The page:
I love the following slide I’M A TRAINER GET ME OUT OF HERE.  It is how so many trainers feel when the wonderful world of networks, communities and live online learning are introduced as they challenge the very premise that people need a trainer in front of them to learn. It takes people out of their comfort zone and into a place that feels uncomfortable and unnatural. If you still think of yourself as a trainer then stop right now, you train a dog not a person. You need to be so much more than a trainer, if you want to improve workplace learning and performance and improve how your business works then start to think of your teams and departments as communities. That you are a community manager who needs to understand your communities needs and enable learning through improving the flow and access to information, the connections with others and building stronger relationships. Our role should be to create environments, conditions and cultures where learning takes place everyday at point of need and in the flow of the work.
Sounds scary doesn’t it but it shouldn’t it’s just an evolution in role NOT an end to it. Yes formal learning in a classroom (e.g induction) or via traditional eLearning (not boring pager turners) forms part of this but this new role allows you to meet the needs of your workforce in a variety of ways and supports the 70 & 20 in the 70/20/10 framework. The analogy I like is swapping your hammer and nails for a batman utility belt.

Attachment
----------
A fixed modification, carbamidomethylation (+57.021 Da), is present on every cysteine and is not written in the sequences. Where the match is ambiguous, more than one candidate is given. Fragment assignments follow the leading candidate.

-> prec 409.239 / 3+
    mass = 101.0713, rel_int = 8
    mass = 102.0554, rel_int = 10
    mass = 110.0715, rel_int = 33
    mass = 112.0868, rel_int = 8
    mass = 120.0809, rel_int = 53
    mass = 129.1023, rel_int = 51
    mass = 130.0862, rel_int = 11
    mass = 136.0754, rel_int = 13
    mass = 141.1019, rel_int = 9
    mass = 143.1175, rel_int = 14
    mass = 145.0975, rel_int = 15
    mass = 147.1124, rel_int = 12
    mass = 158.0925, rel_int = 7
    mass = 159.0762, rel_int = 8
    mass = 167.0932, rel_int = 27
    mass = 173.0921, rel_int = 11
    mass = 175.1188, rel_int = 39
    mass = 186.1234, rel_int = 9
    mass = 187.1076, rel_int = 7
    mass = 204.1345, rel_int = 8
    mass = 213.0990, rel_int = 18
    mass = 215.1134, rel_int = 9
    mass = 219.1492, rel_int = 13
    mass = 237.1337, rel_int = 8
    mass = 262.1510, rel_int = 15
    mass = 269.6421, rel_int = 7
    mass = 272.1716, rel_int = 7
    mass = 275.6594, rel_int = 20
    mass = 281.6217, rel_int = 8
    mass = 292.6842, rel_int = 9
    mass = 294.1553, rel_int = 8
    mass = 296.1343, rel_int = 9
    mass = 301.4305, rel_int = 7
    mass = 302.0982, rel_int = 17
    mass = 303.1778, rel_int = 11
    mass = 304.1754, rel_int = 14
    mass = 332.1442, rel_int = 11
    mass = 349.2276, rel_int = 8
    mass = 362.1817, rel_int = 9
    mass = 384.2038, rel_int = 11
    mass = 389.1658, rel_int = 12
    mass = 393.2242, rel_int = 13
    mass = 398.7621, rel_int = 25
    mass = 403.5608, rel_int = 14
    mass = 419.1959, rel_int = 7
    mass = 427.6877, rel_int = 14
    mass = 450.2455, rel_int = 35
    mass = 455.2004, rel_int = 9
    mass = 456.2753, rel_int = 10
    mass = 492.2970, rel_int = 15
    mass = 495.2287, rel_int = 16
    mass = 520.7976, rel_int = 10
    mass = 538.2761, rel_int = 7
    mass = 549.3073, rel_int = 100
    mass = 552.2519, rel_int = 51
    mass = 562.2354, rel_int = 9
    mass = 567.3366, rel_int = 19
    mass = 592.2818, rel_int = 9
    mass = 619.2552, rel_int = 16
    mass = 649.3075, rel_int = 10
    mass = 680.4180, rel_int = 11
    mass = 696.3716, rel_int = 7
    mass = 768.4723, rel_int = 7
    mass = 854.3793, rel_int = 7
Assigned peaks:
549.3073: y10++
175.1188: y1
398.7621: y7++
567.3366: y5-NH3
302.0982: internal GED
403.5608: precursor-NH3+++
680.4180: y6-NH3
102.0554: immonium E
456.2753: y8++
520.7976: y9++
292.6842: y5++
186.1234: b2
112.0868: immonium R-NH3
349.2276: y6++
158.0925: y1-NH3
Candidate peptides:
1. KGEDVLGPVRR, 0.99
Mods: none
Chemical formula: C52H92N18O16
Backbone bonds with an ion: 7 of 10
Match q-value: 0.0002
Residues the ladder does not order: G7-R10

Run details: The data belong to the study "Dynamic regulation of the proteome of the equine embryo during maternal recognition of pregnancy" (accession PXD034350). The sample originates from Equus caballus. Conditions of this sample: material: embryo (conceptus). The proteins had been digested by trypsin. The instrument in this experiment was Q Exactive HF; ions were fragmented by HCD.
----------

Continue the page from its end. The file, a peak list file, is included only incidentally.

Back to the slides and the introduction of the Gartner Hype Cycle. I only came across this recently in Viv Cole’s blog What is Social Learning but was able to relate to it straight away. I think you can look at the Gartner Hype Cycle in relation to L&D as a whole rather than a single technology or trigger. We’ve had an exponential increase in new technologies and social tools that has changed the very profession in which we work. This has led to a great rise in expectations but due to a combination of factors such as knowledge, skill, confidence, capability, technology infrastructure, culture, mindset, behaviours I think L&D is in the trench of disillusionment. We as a profession are trying to work out where we are going, how we make sense of the technology and use it to best effect. I think most understand this but it’s different actually making the changes and this takes time so here we are on the slope of enlightenment trying new things each day, taking our colleagues and businesses on a journey with us, being brave and removing the shackles of assumed constraints.
I’m going to leave this installment here and pose the same questions that I posed to the attendees at this point:

What are your expectations for L&D now and in the future?

What are the barriers that you see or are experiencing that are stopping this from happening?

If you have any other thoughts on the slides or what I’ve said I’d love to hear them.